By Keat Foong, Executive Editor
MHN: In many of the top U.S. markets, apartment pricing appears to have returned to, or be close to, peak levels achieved in 2007. In certain cases, cap rates are once again sub-4 percent. Is there a possibility of a bubble developing in multifamily real estate driven by the low cost of capital, low yields in alternative investments, aggressive projections of apartment incomes in valuation and/or any other factors?
Generally, I do not see a bubble in the for-rent apartment housing market at this time, but it is on the horizon with arrival dependent upon the relationships between supply and demand and interest and cap rates for each market. This is really nothing new; it is, after all, a cyclical business.
The strong apartment market fundamentals over the past two years, when coupled with low interest and cap rates, have resulted in values improving substantially from the trough. While this has aided operators, investors and lenders in recouping most of their losses from the downturn, it has also stimulated interest in the asset class, resulting in prices being bid up for existing properties and making development more financially attractive. This is a good thing.
However, this success over time often results in excess supply financed with higher levels of low interest-rate debt so that when supply eventually exceeds demand and interest and cap rates inevitably rise, the value of the projects fall to as much as the debt or lower, potentially creating significant losses for the stakeholders if they have to sell or refinance a property. This outcome can be mitigated. In order to diminish this outcome, the stakeholders are banking on strong revenue growth, particularly in the early years of the holding period, and similar going-in and going-out cap rates. (We expect the U. S. apartment market to remain strong until 2014 when supply exceeds demand, slowing down rent growth to 4.0 percent in 2014 and 3.0 percent in 2015 from a peak of 5.5 percent in 2012. )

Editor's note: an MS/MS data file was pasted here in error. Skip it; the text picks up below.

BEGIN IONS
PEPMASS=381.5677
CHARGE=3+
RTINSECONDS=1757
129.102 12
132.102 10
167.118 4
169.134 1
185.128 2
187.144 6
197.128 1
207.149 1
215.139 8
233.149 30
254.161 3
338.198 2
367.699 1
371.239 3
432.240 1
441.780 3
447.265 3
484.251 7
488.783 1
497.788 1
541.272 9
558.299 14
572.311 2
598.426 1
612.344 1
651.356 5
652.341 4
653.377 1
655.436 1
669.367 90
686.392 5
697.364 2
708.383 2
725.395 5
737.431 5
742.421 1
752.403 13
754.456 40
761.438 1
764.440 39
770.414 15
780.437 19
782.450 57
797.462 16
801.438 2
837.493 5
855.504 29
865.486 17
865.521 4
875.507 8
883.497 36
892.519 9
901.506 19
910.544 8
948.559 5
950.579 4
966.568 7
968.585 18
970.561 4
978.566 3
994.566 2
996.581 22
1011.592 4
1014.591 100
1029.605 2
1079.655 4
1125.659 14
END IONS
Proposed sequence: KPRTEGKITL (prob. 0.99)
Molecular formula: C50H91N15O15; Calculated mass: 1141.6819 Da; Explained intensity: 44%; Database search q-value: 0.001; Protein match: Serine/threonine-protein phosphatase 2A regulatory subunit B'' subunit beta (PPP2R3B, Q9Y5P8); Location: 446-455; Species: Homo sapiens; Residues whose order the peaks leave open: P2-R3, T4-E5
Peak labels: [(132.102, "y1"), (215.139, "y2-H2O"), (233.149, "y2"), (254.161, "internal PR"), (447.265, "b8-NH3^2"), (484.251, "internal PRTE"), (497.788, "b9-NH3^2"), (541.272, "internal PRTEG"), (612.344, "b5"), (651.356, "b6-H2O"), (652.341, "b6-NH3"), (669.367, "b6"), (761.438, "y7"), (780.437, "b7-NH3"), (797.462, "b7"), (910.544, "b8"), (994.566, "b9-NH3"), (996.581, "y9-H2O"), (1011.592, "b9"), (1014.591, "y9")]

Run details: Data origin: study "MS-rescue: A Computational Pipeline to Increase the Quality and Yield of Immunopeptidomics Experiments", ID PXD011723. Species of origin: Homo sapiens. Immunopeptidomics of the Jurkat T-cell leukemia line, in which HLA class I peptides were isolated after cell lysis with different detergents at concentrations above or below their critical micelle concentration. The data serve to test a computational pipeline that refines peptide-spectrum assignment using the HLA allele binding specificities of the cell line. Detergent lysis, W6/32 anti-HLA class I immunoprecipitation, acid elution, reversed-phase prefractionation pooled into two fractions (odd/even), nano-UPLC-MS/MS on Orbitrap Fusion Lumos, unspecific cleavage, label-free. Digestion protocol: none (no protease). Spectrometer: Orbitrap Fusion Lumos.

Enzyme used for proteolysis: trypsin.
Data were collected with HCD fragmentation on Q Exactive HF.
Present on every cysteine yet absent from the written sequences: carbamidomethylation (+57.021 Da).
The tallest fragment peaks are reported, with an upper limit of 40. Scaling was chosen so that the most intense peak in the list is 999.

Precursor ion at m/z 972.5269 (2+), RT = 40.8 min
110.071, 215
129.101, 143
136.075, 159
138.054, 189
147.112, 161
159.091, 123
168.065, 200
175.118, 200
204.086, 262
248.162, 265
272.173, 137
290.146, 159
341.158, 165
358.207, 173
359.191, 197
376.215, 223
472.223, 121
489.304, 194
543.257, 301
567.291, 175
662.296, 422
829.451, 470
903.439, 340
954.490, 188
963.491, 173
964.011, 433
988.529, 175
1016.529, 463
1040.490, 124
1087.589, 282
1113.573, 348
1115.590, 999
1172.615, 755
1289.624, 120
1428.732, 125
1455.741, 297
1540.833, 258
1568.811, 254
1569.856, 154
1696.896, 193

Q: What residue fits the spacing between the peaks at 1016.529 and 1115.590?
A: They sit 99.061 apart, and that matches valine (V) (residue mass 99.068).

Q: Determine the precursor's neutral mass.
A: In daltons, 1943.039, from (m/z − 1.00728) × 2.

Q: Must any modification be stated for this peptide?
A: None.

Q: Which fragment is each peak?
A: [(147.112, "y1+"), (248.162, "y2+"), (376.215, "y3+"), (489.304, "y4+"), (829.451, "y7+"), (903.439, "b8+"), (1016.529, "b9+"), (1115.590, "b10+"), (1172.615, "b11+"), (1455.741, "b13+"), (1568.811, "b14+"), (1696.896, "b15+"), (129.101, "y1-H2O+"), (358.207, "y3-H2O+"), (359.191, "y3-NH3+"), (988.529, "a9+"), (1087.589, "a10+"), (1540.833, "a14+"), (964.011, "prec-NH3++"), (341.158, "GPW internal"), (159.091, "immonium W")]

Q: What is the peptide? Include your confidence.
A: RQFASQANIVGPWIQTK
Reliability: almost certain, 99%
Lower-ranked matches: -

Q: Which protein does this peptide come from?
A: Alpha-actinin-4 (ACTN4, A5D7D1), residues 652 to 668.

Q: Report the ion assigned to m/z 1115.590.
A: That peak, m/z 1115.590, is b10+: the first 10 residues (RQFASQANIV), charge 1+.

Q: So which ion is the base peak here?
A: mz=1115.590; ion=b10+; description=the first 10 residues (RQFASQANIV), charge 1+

I think a good part of the interest and cap rate risk can be constrained by borrowers and lenders if they do the following: 1. Limit mortgage loans to 75 percent to 80 percent loan-to-cost and/or loan-to-value ratios to create a cushion when the down turn occurs; 2. Require debt service coverage ratios of at least 1.20 to increase the borrower’s likelihood of making the mortgage payments when revenues decline; 3. Minimize the number of projects financed with interest-only loans; require loans to amortize, further reducing leverage; 4. Make loans with longer maturities at lower interest rates to ride out the trough; 5. Work with experienced and financially strong borrowers; 6. Calculate property values using going-out cap rates based upon reasonable estimates of the risk premium and forward 10-year bond yield; 7. Diversify loans by borrower, geography (markets and submarkets) and product to limit risk; 8. Base revenue growth upon forecasts taking into account that supply will eventually exceed demand, resulting in slower revenue growth and lower occupancy rates.
Ronald G. Johnsey
President, AxioMetrics Inc.
We do not currently see a bubble in apartment values. If our forecasts for apartment rent growth prove accurate—and we forecast positive, but decelerating rent growth over the next several years—apartment values look to be in proximity of fair value, maybe even a little cheap. Our main benchmark is the fixed income market. Unlevered IRR premiums to 10-year Treasuries, BAA corporates and high-yield bonds (a case can be made to compare return hurdles to any three of these indices) are all in-line or larger than historical averages. If we are in a bond bubble—and we don’t pretend to be smart enough to answer that question—then yes, apartment asset values may be inflated. However, if such proves to be the reality, a lot of other asset classes may also be inflated, not just apartments or commercial real estate in general.
Ray Huang, Residential Sector Analyst
Green Street Advisors Inc., an independent real estate research firm.
Apartment buildings, particularly those in core markets, are selling at high prices now. We are seeing deals consummated at capitalization rates in the low 4’s—a historic low. Have investors taken leaves of their senses? Perhaps.
Jim Clayton has a nice paper (http://www.cornerstoneadvisers.com) that shows that the average cap rate between 1990 and 2008 had a spread of 262 basis points over Treasury yields. The 10-year Treasury closed at 2.31 percent at the end of this week. If long-term spreads give us a sense of the risk premium for real estate, this suggests cap rates should be more like 5 percent instead of 4 percent—unless we can reasonably expect rents to rise faster than normal for a period of several years. I am not sure we can in fact expect that.
To me, the principal driver of low cap rates is the attractive financing being provided by the GSEs. This allows for healthy cash flows, even in the presence of low cap rates. The problem will arise when GSE multifamily loans come due. If rates rise in the next five to 10 years and rent growth is disappointing, maturity defaults may come back to haunt us.
Richard K. Green, Lusk Chair in Real Estate, Professor, Price School of Public Policy and Marshall School of Business, University of Southern California